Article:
- The patient will seek information on adjunctive treatment and lifestyle changes to improve health
Deficient Knowledge Assessment
1. Assess the patient’s ability to learn.
Assess the patient’s ability to learn and determine possible barriers to learning to formulate an appropriate teaching plan.
2. Assess the patient’s willingness to learn.
Learning readiness is essential to patient education as it will determine how likely a person will seek out knowledge and participate in the learning process.
3. Acknowledge any cultural differences.
Acknowledging any cultural differences will establish rapport with the patient and improve therapeutic communication with the patient.
Deficient Knowledge Interventions
1. Educate on different treatment options.
Migraine treatments continue to improve. Other than analgesics, antidepressants, anti-seizure drugs, blood pressure medications, vitamins, and even Botox injections are used to treat migraines.
2. Provide accurate information and dispel myths.
There is still much to learn about headaches and migraines. Provide accurate information from reputable sources that the patient is able to understand.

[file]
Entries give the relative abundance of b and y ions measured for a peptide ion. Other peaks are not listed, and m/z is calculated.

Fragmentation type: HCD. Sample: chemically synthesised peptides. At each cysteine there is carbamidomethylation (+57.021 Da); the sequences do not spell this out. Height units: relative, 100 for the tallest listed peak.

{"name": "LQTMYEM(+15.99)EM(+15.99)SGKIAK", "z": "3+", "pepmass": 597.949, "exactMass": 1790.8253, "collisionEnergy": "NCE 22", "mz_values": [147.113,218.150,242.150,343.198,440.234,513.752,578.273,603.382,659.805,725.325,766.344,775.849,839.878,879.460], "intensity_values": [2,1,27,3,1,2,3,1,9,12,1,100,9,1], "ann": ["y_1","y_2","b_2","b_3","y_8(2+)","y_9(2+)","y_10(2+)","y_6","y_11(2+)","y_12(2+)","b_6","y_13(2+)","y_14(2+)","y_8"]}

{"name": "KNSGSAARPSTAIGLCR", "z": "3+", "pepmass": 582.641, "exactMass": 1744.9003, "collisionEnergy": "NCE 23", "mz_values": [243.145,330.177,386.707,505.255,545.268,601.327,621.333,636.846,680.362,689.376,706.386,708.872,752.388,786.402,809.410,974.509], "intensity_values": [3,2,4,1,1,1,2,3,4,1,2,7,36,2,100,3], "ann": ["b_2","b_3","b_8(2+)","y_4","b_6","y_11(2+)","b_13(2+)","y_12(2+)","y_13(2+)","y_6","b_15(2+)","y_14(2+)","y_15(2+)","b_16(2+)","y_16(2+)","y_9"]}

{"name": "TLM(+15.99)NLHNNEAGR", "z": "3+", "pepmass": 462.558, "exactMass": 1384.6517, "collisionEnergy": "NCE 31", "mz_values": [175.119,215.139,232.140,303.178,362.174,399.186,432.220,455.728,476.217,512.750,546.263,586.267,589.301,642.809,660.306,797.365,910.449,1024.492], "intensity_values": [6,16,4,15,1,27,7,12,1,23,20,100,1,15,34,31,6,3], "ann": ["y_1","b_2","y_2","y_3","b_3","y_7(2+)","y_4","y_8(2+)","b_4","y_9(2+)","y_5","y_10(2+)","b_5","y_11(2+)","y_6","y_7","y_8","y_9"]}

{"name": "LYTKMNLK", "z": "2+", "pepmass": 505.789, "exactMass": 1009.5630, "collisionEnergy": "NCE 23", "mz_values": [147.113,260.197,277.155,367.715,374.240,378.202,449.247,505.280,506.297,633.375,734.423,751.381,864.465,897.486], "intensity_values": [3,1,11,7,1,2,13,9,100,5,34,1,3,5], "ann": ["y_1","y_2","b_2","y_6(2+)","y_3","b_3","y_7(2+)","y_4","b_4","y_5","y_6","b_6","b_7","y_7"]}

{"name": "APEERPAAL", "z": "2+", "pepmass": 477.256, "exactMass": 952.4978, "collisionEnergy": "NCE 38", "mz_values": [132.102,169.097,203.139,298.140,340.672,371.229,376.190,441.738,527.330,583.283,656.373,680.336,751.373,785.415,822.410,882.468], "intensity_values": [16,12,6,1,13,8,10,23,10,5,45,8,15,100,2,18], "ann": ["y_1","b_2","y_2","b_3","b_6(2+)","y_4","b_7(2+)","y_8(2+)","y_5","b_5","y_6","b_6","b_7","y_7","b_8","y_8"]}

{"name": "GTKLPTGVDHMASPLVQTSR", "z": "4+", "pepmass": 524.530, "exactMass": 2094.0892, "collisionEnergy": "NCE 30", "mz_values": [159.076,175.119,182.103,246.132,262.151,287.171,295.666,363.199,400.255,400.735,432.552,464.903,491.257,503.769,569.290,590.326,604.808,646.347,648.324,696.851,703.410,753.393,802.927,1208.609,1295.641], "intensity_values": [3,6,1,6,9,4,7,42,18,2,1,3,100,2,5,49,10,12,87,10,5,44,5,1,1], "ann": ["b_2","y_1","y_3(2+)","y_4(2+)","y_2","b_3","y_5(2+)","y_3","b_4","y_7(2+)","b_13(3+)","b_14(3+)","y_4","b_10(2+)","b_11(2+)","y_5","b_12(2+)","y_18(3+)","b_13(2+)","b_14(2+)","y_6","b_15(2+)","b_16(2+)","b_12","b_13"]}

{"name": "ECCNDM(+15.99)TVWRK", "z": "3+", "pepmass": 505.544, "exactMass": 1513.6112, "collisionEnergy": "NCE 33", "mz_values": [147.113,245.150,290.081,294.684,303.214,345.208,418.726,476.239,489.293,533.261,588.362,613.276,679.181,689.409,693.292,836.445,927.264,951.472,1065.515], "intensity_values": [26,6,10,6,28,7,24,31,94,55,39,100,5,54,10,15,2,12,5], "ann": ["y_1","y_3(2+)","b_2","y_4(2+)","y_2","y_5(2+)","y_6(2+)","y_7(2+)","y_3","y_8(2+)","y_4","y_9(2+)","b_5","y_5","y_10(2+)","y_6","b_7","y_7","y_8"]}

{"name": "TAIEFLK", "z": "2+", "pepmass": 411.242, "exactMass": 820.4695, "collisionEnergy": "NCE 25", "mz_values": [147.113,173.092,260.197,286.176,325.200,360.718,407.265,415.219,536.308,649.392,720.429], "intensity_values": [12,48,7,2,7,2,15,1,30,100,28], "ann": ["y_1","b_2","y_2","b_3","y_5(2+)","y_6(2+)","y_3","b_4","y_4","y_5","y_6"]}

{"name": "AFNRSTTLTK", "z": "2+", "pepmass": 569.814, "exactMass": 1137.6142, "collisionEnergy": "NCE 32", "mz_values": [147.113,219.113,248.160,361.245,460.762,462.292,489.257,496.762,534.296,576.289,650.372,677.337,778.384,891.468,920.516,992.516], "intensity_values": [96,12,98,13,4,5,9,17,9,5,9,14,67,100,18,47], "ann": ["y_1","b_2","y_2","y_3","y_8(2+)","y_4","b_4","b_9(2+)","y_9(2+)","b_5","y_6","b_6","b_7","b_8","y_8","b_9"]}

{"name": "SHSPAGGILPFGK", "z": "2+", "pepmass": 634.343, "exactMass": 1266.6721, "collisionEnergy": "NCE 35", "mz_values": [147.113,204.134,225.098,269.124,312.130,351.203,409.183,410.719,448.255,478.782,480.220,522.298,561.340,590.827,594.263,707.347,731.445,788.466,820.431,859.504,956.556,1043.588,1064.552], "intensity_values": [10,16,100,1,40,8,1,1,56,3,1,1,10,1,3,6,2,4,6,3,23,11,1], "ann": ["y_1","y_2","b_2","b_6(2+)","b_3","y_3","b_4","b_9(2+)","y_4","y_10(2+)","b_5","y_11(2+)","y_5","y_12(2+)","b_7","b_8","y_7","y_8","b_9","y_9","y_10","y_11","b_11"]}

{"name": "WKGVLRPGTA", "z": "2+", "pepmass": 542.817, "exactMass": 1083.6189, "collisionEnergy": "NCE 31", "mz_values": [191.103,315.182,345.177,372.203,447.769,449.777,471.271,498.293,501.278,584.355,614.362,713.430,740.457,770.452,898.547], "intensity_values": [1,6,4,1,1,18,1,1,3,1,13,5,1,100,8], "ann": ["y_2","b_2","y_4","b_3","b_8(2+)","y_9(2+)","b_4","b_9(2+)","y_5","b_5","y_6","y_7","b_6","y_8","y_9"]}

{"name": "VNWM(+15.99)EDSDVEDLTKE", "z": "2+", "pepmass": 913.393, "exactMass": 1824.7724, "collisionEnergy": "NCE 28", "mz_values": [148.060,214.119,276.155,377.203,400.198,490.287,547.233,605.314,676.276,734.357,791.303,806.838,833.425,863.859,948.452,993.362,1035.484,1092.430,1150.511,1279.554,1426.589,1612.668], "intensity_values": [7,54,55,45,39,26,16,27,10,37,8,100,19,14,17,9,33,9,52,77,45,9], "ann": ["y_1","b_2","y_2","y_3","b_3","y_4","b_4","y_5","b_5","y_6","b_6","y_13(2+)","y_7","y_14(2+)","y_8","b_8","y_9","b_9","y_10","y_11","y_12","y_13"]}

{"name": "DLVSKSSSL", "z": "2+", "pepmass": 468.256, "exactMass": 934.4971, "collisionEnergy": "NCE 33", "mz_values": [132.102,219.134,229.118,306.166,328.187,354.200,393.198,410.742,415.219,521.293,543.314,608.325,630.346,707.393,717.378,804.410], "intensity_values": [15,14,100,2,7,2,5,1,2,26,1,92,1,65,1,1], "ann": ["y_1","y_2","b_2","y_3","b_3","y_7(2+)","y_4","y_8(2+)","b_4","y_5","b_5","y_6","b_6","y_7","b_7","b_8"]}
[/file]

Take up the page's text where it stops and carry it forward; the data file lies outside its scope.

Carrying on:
3. Encourage a headache diary.
Have the patient keep a diary surrounding headaches and migraine episodes. This information can help with understanding possible triggers and changes to make in diet or lifestyle.
4. Consider resources.
Headaches and migraines can feel isolating. If the patient does not already see a neurologist, this specialist can offer expert treatment. Support groups may also help with feeling understood by others by sharing similar experiences.
References and Sources
- Is It a Migraine or Headache? Temple Health. Posted July 16, 2021 by Carla LoPinto-Khoury, MD. https://www.templehealth.org/about/blog/is-it-migraine-or-headache
- Lewis’s Medical-Surgical Nursing. 11th Edition, Mariann M. Harding, RN, PhD, FAADN, CNE. 2020. Elsevier, Inc.
- Medical-Surgical Nursing: Concepts for Interprofessional Collaborative Care. 9th Edition. Donna D. Ignatavicius, MS, RN, CNE, ANEF. 2018. Elsevier, Inc.
- Migraine Headaches. Cleveland Clinic. Last reviewed by a Cleveland Clinic medical professional on 03/03/2021. https://my.clevelandclinic.org/health/diseases/5005-migraine-headaches
- Migraine vs. Headache: How to Tell the Difference. PennMedicine. March 31, 2022. https://www.pennmedicine.org/updates/blogs/health-and-wellness/2019/november/migraines-vs-headaches
- Pescador Ruschel MA, De Jesus O. Migraine Headache. [Updated 2022 Apr 14]. In: StatPearls [Internet]. Treasure Island (FL): StatPearls Publishing; 2022 Jan-. Available from: https://www.ncbi.nlm.nih.gov/books/NBK560787/